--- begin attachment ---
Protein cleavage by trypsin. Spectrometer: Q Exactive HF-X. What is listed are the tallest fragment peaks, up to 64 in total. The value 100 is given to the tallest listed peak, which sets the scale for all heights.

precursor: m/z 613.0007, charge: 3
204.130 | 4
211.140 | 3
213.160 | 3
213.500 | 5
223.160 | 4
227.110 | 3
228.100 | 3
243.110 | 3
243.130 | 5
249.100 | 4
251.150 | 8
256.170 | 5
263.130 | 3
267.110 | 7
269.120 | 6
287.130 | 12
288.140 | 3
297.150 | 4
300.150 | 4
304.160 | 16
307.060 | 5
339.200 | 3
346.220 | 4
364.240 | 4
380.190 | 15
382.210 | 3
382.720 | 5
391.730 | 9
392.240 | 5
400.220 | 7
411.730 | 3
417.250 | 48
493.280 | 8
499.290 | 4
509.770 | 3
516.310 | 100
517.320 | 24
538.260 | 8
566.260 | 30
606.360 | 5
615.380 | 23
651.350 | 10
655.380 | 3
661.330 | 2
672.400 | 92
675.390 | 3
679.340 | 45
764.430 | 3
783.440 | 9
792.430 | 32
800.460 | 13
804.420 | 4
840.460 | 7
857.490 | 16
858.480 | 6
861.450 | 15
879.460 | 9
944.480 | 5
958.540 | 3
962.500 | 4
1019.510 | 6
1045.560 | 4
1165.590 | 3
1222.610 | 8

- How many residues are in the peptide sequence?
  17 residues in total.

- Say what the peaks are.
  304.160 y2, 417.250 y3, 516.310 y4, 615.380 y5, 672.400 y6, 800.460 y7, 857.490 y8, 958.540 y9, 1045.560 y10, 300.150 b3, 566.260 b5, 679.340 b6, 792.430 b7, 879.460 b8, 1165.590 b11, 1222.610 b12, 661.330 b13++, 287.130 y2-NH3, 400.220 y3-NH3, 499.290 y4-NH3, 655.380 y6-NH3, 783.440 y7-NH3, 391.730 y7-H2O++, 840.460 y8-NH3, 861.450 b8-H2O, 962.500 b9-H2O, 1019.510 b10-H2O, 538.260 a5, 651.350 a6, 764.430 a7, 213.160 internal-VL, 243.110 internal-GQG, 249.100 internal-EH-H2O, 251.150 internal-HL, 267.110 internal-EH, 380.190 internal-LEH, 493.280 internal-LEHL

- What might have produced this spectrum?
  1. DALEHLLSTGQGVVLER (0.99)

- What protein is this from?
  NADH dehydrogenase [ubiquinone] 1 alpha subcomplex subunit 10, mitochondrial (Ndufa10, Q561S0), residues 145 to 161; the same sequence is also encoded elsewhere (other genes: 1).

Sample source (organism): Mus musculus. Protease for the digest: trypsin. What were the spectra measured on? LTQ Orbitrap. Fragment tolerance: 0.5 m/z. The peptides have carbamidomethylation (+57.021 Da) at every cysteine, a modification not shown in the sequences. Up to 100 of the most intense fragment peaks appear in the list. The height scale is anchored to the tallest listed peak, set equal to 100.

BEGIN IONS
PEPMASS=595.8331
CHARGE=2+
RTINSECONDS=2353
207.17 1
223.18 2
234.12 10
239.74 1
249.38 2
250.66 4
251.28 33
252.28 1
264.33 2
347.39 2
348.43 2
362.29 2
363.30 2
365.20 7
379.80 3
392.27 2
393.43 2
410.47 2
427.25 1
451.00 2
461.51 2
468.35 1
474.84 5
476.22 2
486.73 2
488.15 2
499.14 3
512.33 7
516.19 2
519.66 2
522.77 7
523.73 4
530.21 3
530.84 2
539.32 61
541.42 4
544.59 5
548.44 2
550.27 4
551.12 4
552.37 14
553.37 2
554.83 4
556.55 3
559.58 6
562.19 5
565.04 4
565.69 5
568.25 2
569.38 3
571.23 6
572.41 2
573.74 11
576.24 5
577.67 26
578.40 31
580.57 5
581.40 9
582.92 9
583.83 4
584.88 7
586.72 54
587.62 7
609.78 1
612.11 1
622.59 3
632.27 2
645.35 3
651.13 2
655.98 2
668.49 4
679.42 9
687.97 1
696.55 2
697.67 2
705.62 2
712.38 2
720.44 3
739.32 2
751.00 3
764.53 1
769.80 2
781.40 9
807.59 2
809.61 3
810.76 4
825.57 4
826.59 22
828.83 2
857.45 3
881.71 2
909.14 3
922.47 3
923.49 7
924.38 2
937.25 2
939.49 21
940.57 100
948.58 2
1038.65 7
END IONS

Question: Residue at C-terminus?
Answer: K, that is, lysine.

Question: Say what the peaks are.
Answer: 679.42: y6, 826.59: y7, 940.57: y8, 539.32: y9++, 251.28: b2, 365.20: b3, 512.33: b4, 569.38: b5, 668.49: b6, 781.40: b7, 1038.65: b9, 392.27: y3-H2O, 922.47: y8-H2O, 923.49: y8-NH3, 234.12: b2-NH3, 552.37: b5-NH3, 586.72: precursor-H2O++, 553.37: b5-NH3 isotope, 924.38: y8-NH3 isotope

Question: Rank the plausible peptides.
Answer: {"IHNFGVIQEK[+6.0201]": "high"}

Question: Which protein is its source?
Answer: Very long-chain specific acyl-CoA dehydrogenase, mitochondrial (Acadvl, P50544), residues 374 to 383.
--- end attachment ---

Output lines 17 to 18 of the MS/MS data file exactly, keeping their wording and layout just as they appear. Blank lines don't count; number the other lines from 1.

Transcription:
269.120 | 6
287.130 | 12